Same-Sex Marriage, Polygamy, and Disestablishment

Wherein I argue that the proper position on the same-sex marriage controversy is neither the ‘traditionalist’ stance favoring the retention of marriage in its present form, nor the ‘progressive’ stance favoring the legalization of same-sex marriages … nor even the ‘liberal’ stance which favors extending the institution so far as to include polygamous unions.  Rather, the most defensible approach is the ‘libertarian‘ stance, which favors the ‘dis-establishment’ of marriage as a legal category.  (Appears in Social Theory & Practice 38:2 (April 2012))

Two Models of Disestablished Marriage

A follow-up to “Same-Sex Marriage, Polygamy, and Disestablishment”.  I compare the ‘Status Model’ of disestablished marriage – which holds that, while the state ought not traffic in the marital appellation, it still ought to encourage and support certain forms of caregiving domestic partnership via a public legal status of civil union – with the ‘Contract Model’ – which holds that the state’s involvement in domestic partnership should be limited to the recognition and enforcement of contracts for life-partnership (should life partners even choose to formalize their partnerships via contractual means).  I also offer the tentative conjecture that the Contract Model is more defensible than its alternative. This paper was published in the January 2014 issue of Public Affairs Quarterly (28:1).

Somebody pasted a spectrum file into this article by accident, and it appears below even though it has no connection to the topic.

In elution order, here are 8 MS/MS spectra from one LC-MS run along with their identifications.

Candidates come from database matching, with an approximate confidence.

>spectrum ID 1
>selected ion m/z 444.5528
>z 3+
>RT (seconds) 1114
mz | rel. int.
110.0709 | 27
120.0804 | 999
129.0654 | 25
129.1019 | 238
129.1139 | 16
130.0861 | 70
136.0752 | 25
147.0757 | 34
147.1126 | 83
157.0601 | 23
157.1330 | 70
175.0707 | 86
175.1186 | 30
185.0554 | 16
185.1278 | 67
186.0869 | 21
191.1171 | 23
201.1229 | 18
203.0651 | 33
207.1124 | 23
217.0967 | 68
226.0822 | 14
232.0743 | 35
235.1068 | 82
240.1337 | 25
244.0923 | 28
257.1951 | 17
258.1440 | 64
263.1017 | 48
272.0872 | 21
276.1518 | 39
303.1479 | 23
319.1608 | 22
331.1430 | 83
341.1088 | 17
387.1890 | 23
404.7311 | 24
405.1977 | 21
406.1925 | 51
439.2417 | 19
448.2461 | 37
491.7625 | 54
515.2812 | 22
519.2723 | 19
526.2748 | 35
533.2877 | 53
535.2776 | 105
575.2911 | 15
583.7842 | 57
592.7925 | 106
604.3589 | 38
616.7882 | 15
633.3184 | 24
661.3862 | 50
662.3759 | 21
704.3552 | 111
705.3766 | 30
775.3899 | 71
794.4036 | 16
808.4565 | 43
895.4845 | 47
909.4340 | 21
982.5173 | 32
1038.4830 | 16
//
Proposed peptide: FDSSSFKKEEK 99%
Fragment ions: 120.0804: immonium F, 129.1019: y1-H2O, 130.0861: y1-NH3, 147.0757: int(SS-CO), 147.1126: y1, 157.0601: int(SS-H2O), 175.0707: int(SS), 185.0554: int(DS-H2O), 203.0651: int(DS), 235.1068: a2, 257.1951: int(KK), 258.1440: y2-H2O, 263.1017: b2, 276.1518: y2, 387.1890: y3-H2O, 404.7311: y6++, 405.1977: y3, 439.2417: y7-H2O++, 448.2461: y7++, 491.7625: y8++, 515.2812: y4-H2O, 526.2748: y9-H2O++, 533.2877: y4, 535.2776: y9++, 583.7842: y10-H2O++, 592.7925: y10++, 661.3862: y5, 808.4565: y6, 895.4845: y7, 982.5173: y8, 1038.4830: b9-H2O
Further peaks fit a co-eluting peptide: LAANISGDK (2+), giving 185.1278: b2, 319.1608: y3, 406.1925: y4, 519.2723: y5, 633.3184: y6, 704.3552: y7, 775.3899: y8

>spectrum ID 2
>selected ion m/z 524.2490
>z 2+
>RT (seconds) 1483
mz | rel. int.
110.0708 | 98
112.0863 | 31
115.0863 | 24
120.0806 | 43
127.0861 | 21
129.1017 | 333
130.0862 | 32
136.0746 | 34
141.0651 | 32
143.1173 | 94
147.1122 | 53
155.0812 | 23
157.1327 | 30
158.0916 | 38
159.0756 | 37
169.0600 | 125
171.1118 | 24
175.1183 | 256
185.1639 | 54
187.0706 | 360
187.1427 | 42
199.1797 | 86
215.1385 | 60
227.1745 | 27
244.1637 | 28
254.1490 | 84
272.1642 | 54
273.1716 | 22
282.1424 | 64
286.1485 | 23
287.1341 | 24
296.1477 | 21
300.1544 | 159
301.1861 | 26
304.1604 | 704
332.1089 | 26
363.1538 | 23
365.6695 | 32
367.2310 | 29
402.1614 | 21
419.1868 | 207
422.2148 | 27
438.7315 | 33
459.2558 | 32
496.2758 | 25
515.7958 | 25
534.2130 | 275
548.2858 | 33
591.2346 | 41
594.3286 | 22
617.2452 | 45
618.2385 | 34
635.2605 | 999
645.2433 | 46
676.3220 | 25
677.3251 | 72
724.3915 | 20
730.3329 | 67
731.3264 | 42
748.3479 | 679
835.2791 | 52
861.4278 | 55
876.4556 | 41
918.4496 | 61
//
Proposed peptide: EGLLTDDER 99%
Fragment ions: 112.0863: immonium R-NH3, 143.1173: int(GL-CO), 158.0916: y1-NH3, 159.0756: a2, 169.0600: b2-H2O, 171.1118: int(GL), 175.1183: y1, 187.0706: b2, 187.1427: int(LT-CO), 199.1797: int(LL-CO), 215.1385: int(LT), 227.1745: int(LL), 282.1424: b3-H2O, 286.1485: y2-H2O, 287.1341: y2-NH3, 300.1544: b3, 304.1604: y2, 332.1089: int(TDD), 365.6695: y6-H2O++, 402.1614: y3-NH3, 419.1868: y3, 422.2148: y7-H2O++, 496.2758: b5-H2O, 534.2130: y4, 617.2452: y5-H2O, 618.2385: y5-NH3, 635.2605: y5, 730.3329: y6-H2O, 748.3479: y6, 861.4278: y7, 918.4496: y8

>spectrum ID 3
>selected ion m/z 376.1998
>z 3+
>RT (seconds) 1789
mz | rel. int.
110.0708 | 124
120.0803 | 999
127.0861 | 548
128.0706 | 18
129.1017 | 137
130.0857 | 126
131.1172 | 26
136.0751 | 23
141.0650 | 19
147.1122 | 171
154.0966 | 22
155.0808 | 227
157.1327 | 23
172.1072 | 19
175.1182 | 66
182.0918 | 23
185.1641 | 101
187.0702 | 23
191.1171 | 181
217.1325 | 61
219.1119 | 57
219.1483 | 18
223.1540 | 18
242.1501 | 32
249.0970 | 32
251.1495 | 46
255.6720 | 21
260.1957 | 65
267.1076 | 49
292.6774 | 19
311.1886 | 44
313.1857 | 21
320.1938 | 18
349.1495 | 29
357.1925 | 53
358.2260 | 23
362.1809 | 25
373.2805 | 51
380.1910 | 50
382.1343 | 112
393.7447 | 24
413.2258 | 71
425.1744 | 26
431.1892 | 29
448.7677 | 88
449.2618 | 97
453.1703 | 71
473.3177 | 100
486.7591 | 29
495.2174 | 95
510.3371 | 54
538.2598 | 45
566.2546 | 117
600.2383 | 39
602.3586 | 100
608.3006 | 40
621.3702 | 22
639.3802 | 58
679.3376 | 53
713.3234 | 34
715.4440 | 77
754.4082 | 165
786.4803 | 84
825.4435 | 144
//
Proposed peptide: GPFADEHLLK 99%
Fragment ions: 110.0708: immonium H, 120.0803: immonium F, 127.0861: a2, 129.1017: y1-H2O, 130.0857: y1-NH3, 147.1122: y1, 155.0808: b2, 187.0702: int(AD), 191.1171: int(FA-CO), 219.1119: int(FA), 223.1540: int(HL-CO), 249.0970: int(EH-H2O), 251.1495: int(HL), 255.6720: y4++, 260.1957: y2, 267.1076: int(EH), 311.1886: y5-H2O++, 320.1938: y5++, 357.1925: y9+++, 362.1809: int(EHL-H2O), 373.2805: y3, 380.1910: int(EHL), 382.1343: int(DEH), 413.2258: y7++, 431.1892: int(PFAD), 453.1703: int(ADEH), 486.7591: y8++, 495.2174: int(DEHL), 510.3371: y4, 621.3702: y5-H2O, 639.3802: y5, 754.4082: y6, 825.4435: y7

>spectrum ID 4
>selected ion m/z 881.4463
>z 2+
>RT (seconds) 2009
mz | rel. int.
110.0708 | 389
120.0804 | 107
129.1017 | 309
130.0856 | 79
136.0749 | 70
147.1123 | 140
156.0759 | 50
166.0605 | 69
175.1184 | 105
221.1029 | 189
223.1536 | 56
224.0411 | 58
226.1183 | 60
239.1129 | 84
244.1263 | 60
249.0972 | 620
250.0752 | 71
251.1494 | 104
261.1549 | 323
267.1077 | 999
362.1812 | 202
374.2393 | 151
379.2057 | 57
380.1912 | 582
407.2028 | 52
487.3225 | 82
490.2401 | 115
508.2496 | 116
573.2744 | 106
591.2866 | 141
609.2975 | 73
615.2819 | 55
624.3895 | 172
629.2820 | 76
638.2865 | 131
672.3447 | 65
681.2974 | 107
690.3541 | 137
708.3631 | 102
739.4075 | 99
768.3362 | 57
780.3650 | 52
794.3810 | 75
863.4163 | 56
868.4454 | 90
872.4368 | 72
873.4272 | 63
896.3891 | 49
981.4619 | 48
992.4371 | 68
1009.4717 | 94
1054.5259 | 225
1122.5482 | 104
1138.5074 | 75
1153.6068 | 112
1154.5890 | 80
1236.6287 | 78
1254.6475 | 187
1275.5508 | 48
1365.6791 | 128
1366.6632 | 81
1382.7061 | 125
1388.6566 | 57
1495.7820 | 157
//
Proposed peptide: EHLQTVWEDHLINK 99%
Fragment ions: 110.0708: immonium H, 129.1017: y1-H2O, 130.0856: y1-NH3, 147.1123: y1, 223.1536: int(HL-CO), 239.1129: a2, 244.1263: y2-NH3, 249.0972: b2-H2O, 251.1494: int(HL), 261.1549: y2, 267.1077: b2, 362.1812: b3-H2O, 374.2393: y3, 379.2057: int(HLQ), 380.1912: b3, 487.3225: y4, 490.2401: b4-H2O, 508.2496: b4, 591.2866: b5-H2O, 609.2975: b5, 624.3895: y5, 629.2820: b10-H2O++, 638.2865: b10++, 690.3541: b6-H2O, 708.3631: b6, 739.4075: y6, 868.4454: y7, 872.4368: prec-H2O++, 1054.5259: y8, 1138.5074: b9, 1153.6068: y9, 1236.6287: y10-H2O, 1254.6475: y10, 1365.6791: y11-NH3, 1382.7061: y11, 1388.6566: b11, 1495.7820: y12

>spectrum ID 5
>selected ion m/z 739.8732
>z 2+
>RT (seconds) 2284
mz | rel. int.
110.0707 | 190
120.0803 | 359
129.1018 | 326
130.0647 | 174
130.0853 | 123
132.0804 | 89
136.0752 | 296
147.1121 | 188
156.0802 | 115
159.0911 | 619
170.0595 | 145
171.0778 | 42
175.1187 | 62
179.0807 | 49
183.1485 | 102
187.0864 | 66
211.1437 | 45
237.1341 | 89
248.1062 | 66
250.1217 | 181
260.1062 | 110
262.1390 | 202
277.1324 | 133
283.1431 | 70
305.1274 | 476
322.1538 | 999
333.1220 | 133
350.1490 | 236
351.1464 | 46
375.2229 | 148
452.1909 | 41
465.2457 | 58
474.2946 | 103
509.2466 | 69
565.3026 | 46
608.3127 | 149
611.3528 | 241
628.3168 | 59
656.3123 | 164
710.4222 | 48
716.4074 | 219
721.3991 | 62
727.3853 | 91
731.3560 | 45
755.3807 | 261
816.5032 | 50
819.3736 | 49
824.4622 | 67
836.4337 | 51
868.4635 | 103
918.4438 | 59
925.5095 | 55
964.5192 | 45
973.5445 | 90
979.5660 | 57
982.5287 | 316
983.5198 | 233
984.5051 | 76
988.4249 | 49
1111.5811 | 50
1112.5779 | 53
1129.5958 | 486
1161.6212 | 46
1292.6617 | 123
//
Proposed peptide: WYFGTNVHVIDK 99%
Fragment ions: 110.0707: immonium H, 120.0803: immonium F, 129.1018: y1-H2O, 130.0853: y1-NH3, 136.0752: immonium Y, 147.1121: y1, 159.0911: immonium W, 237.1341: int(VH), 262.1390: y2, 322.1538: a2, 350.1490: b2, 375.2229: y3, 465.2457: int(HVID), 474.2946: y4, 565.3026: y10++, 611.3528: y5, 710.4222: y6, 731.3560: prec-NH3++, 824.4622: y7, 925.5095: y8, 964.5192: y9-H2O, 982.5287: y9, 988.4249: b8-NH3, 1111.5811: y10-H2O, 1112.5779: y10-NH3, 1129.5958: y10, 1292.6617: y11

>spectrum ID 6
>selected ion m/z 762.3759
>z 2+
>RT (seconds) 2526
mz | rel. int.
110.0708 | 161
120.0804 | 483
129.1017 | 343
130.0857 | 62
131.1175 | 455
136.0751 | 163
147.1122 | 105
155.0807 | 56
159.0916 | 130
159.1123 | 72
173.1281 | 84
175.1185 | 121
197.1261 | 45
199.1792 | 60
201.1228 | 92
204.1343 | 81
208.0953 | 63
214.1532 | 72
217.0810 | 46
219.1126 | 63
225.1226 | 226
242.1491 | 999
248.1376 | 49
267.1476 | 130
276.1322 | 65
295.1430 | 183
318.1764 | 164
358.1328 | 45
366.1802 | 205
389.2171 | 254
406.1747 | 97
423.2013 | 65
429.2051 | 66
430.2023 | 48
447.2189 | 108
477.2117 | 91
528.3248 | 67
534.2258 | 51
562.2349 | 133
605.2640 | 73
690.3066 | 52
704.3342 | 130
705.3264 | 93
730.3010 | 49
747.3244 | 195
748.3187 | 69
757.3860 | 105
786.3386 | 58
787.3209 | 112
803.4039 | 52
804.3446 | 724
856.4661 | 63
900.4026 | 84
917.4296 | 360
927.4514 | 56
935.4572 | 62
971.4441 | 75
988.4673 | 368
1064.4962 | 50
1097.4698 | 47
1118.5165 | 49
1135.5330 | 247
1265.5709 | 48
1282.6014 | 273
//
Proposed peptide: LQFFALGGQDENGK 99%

Diversity, Modesty, Liberty: An Essay on State Neutrality

My 2009 dissertation, wherein I argue that the strongest case for ‘liberal neutrality’ is one which relies on considerations of ‘epistemic modesty’ with respect to the Good Life.

Four Strikes for Liberal Pluralism (And Two Cheers for Classical Liberalism)

I argue that theorists (such William Galston and George Crowder) who defend liberalism with reference to the metaphysical thesis of value pluralism have both (i) under-appreciated two central difficulties besetting any such defense (the first two ‘strikes’), and (ii) misunderstood the practical implications of their resulting theory of ‘liberal pluralism’, even assuming it could be refined so as to meet these two difficulties (the second two ‘strikes’).  I then advertise the advantages of classical liberalism, a rival liberal theory: it is immune to the theoretical difficulties facing liberal pluralism (the first ‘cheer’), and its practical recommendations are more consonant with the truth of value pluralism anyway (the second ‘cheer’).  This paper appears in the September 2014 issue of the Journal of Value Inquiry (48:3).

Globalization and Inequality Trends

Contractarianism and ‘Moderate Morality’

My 2001 MA thesis, wherein I utilize the resources afforded by social-contract theory to defend a plausible principle of beneficence — one equiposed between an ‘extremist’ view which regards our duties of beneficence as unlimited, and a  ‘minimalist’ view which denies the existence of anything beyond merely ‘negative’ duties never to harm others.


New Work for a Language Module?

Can Thinking About Nomological Emergence Help Us to Think About Non-reductive Physicalism?


The Effects of NEA Funding on Local Arts Organizations

Millennium Development Goals

Comments welcome! (baltzlyatgmail)

Leave a Reply

Fill in your details below or click an icon to log in: Logo

You are commenting using your account. Log Out /  Change )

Facebook photo

You are commenting using your Facebook account. Log Out /  Change )

Connecting to %s